Jurisdiction

Petitioner brought this action pursuant to 28 U.S.C. § 2254. As such, the court has jurisdiction pursuant to 28 U.S.C. § 1331. ("The district courts shall have original jurisdiction of all civil actions arising under the Constitution, laws, or treaties of the United States.").

Legal Standard

In disposing of objections to a magistrate judge's report and recommendation, the district court must make a de novo determination of those portions of the report to which objections are made. 28 U.S.C. § 636 (b)(1)(C); see also Henderson v. Carlson, 812 F.2d 874, 877 (3d Cir. 1987). This court may accept, reject, or modify, in whole or in part, the findings or recommendations made by the magistrate judge. The district court may also receive further evidence or recommit the matter to the magistrate judge with instructions. Id.

This case concerns petitioner's application for a writ of habeas corpus. To obtain such relief, a petitioner must show that his trial:

(1) resulted in a conviction that was contrary to, or involved an unreasonable application of, clearly established Federal law, as determined by the Supreme Court of the United States; or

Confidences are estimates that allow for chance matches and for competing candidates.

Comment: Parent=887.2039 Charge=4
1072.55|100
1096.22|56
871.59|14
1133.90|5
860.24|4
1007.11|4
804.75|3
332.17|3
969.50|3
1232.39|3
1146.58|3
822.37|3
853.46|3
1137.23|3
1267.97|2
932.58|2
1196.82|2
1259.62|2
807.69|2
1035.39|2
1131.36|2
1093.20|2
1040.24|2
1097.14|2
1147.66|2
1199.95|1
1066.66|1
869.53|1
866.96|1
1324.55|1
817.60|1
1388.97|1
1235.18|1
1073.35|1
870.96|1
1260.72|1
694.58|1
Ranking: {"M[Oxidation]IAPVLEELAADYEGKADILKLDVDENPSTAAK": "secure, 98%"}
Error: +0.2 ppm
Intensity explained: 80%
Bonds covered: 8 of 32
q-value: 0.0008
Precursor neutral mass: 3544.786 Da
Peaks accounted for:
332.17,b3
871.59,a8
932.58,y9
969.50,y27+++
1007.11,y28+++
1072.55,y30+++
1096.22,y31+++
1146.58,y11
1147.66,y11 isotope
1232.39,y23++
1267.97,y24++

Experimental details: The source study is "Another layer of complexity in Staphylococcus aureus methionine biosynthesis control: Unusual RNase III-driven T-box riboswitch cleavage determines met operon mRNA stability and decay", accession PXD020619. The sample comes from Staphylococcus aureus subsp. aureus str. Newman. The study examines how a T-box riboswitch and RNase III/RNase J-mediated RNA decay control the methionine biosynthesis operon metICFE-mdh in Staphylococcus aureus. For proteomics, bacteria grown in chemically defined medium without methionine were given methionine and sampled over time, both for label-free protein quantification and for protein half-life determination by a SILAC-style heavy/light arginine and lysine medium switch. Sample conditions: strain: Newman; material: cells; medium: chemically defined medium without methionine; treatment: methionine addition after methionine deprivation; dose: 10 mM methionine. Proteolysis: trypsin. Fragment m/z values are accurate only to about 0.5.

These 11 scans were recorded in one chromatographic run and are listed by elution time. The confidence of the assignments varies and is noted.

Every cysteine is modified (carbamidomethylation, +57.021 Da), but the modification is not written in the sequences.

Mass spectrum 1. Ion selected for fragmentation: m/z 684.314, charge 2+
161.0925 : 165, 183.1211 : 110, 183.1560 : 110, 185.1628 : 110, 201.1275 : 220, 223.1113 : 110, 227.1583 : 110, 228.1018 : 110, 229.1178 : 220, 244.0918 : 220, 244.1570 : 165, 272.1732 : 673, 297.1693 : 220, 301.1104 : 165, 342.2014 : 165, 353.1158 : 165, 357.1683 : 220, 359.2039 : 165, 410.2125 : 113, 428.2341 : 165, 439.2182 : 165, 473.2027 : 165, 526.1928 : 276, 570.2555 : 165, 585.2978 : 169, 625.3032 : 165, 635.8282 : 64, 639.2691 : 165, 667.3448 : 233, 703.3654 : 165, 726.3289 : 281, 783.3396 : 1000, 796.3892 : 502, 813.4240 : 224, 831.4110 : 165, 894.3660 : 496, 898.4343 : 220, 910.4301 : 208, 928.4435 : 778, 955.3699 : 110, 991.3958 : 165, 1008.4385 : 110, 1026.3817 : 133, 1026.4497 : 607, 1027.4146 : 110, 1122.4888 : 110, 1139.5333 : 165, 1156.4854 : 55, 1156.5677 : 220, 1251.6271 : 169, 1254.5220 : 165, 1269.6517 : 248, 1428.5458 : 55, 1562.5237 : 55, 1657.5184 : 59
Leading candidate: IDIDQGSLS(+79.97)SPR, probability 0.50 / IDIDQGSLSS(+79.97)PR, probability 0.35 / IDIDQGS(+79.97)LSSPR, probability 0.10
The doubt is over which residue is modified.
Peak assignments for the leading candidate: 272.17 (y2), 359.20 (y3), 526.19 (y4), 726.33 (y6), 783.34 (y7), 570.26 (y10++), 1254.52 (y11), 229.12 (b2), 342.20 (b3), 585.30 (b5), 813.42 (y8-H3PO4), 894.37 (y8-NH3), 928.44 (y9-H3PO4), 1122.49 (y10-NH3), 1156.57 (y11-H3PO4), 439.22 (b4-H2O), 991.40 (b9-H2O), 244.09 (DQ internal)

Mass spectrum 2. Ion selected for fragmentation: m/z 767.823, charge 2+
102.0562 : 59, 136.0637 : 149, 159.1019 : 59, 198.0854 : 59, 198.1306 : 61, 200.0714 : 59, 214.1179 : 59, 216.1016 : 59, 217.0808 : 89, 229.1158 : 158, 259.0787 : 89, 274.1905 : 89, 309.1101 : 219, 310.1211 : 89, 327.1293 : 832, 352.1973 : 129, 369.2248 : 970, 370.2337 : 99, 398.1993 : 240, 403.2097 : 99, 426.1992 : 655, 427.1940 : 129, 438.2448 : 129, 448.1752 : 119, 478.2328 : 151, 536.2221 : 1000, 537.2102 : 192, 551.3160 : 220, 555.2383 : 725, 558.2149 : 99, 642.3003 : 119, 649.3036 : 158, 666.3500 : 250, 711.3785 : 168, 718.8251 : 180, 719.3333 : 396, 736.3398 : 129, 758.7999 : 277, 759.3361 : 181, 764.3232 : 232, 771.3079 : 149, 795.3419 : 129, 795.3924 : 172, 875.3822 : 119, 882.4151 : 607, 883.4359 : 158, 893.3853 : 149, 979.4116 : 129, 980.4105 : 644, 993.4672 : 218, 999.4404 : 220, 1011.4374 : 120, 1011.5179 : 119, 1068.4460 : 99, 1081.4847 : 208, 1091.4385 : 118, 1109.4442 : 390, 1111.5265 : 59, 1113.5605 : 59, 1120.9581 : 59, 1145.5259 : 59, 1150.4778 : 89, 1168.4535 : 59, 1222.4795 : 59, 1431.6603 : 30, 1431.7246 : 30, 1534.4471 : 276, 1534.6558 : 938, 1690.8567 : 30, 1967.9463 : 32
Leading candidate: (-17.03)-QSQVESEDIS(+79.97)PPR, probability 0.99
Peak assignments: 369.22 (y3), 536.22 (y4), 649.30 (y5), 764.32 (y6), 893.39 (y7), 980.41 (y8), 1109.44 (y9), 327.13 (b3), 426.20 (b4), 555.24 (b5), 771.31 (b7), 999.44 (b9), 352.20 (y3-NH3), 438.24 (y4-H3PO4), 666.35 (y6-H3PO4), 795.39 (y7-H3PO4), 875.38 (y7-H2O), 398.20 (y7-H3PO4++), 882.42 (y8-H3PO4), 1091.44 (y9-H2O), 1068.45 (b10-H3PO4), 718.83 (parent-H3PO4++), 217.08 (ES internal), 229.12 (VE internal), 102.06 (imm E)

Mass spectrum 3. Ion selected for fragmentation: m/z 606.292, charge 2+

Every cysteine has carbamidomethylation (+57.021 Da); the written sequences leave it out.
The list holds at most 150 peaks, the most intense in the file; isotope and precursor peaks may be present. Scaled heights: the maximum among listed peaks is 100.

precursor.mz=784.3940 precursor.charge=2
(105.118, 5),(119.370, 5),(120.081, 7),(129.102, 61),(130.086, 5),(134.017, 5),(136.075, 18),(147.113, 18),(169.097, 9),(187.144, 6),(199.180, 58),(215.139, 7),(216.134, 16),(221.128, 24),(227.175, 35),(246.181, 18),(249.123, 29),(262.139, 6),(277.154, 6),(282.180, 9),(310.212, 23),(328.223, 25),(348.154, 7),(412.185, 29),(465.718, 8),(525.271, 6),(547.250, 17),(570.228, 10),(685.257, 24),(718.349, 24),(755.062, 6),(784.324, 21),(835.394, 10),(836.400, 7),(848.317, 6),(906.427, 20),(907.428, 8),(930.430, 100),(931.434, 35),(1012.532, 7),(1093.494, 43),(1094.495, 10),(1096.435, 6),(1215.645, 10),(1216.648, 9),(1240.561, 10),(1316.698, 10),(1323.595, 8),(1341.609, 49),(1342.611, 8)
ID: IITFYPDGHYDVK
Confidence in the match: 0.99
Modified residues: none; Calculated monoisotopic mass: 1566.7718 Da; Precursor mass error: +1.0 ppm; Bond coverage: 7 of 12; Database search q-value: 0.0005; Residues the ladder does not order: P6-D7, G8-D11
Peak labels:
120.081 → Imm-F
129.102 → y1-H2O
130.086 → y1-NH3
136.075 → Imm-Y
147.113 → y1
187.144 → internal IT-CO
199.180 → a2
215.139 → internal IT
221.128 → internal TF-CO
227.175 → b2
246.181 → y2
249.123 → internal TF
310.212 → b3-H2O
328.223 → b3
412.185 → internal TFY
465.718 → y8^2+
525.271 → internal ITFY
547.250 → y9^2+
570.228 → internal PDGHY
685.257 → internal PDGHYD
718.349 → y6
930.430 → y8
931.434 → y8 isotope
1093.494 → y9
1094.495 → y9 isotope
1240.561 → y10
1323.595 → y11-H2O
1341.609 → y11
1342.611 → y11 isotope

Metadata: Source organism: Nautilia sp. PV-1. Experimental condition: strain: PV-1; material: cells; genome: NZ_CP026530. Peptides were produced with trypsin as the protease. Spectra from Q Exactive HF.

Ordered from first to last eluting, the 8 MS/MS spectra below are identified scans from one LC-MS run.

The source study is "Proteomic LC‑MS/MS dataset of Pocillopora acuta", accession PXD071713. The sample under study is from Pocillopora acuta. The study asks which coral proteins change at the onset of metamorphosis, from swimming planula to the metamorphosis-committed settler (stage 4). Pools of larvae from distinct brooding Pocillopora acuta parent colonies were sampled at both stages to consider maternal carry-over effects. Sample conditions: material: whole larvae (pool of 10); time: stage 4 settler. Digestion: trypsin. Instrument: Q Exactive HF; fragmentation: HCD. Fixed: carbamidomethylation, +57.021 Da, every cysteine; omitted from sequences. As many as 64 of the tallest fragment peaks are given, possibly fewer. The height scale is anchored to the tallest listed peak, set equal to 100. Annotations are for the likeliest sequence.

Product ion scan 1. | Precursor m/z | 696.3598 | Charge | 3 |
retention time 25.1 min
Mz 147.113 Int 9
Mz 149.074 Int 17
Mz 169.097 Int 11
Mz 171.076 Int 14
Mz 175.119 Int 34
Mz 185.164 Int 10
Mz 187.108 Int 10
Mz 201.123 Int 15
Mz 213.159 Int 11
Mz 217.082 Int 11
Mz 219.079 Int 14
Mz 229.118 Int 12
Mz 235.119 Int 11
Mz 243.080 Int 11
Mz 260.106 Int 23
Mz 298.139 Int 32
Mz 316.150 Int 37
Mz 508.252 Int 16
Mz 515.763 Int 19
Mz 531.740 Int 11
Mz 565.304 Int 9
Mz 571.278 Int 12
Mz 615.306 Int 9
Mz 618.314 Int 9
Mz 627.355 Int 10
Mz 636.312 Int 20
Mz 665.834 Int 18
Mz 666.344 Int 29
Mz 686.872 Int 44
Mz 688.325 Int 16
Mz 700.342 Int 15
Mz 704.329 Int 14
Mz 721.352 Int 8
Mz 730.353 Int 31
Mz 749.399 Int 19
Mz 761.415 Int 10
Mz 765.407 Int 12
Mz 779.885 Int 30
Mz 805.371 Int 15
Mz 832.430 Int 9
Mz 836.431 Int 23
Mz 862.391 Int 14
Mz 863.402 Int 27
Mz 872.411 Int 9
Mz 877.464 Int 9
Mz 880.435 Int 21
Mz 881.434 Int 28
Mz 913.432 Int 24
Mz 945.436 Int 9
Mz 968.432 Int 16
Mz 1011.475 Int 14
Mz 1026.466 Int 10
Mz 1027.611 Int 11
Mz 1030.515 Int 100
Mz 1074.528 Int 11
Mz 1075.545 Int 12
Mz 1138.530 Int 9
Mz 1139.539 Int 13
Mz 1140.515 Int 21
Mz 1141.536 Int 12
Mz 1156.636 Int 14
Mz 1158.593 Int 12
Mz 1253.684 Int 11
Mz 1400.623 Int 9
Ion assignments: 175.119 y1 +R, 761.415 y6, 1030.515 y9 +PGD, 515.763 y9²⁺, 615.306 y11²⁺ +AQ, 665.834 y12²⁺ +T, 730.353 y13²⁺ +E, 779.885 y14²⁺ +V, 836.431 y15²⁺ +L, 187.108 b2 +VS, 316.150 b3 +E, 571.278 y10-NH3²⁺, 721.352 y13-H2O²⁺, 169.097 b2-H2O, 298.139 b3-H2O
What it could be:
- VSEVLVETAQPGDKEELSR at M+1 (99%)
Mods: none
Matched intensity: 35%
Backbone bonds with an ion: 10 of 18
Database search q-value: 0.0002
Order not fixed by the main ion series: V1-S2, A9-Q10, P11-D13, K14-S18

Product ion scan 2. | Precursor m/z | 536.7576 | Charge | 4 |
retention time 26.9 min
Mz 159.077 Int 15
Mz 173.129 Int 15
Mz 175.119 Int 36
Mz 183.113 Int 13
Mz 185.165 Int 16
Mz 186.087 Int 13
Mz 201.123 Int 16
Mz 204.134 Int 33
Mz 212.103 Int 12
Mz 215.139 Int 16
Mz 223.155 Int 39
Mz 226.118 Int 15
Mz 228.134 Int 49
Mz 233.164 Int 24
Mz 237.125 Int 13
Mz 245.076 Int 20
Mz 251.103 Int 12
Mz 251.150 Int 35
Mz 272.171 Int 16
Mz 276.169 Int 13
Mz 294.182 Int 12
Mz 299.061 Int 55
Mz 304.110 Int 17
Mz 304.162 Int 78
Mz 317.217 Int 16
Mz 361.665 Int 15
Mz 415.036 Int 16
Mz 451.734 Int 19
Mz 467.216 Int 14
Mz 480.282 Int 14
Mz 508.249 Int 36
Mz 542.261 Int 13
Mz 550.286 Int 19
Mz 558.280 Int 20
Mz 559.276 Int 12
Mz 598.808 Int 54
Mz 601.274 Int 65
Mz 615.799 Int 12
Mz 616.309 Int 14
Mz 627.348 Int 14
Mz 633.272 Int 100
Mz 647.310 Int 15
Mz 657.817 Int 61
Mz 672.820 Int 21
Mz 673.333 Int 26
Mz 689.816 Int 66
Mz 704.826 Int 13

(2) resulted in a decision that was based on an unreasonable determination of the facts in light of the evidence presented in the State court proceeding. 28 U.S.C. § 2254(d).

Deciding whether a state court decision was "contrary to" federal law requires an "inquiry" into "whether the Supreme Court has established a rule that determines the outcome of the petition." Matteo v. Superintendent, SCI Albion, 171 F.3d 877, 888 (3d Cir. 1999). At this stage, "'a habeas petitioner must show that Supreme Court precedent requires an outcome contrary to that reached by the relevant state court.'" Id. (quoting O'Brien v. Dubois, 145 F.3d 16, 24-25 (1st Cir. 1998)). Thus, "it is not sufficient for the petitioner to show merely that his interpretation of Supreme Court precedent is more plausible than the state court's; rather, the petitioner must demonstrate that Supreme Court precedent requires the contrary outcome." Id.

Discussion

Petitioner raised four grounds in support of his habeas corpus petition:

1. That the petitioner received ineffective assistance of counsel when counsel refused to file a motion to offer the results of DNA testing to demonstrate that the petitioner was not the source of sperm and to establish the petitioner was innocent of the crime.

2. That petitioner's due process rights were violated when he was convicted of sex offenses when the DNA evidence admitted at trial established that petitioner was not the source of sperm and therefore not guilty of the crime which was committed by another male.

3. That petitioner's due process rights were violated when the prosecutor used his peremptory challenges to exclude Blacks and Hispanics from the jury.

4. That appellate counsel was ineffective for failing to present meritorious issues to the appellate courts.

The magistrate judge recommends that the court find that claims 1, 3 and 4 have been procedurally defaulted and that claim 2 lacks merit. The ...